Another risk to take into account is the fact that the contractual relationship between a company and a freelancer will also have to abide the rules on B2B unfair contract terms introduced by the Law of 4 April 2019 in the Belgian Code of Economic Law (the “B2B Law”). The B2B Law provides a general prohibition on unfair terms that would create a significant imbalance between the rights and obligation of the parties and foresees a list of unfair clauses in contracts which are deemed to be unfair (see example in the frame). Unfair clauses are null and void. Any individual or legal person acting in the course of a paid activity (directly or indirectly), such as a company, a self-employed person registered with the CBE, an independent professional or an association, is concerned by the B2B Law. The B2B Law therefore applies when drafting, executing and interpreting an agreement between a company in the event sector and a freelancer, working as an individual or through his own management company.

In light of the abovementioned risks, an oral or basic written contract is simply not sufficient to protect the parties against a requalification of the contractual relationship. Moreover, an oral or basic written contract also implies a difficulty to prove what has actually been agreed between the parties. More potential conflicts can arise as no clear agreements have been put on paper. A poorly drafted agreement, that contains unfair clauses is neither a good idea. It is important to note that parties should not rely on template agreements available on the internet as they are simply not adapted to the concrete relationship that the parties want to have and may not be in conformity with the last legal requirements, such as the B2B Law. Moreover, parties should also take into consideration novelties introduced by the new Belgian Civil Code, which will apply in principle as from January 1, 2023. Some principles could already be used in current agreements, for instance provisions about the possibility to change the contract in case of so-called “changes in circumstances”.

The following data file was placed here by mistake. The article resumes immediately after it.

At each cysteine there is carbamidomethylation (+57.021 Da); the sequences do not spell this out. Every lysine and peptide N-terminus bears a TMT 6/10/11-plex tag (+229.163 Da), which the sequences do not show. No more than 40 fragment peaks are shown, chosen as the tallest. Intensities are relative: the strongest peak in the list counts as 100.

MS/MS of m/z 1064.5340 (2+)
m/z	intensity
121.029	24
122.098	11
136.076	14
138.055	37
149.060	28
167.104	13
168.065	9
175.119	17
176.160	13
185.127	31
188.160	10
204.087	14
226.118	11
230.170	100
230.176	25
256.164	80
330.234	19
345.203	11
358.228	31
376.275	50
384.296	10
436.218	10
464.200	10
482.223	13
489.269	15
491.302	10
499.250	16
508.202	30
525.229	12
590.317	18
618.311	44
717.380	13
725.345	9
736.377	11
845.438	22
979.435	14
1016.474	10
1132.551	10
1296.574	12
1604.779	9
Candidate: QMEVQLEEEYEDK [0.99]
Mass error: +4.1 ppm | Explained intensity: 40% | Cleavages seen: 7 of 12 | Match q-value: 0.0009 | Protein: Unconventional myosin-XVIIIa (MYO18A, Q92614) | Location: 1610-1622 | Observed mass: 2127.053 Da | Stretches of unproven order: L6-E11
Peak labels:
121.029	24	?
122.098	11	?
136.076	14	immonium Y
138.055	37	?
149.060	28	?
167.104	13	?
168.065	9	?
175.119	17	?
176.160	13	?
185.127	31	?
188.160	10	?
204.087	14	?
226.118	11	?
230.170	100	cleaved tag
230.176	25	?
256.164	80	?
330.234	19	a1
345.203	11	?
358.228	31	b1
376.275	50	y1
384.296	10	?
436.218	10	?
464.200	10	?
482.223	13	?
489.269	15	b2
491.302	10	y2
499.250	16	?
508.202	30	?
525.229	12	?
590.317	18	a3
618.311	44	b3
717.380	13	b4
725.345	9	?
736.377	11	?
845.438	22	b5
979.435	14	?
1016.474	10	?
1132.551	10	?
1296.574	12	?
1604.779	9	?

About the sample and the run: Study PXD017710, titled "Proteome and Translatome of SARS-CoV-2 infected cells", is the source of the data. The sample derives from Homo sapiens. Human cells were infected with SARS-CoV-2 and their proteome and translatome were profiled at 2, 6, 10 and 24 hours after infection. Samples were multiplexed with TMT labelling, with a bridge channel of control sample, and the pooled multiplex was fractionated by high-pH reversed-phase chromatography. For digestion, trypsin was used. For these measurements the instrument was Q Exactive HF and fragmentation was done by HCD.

It is thus essential for a company as well as for the freelancer to negotiate and to draft a clear and comprehensive agreement in which the cooperation is detailed and specific protection clauses are included (such as for example, the object of the cooperation, compensation, termination, intellectual properties, confidentiality…).

So, working with freelancers, absolutely yes! But with a comprehensive written agreement.

Example of an unfair clause

The company gives itself the right to terminate the agreement with a notice period of 15 working days while the freelancer can only terminate the agreement with a notice period of 3 months; although there is no clear justification for such different treatment. In this case, the clause will be considered unfair and void as it creates a manifest imbalance between the rights and obligations of the parties.

Jan-Diederik Lindemans
Partner – Brussels
Phone: +

Delphine Keppens
Associate – Brussels
Phone: +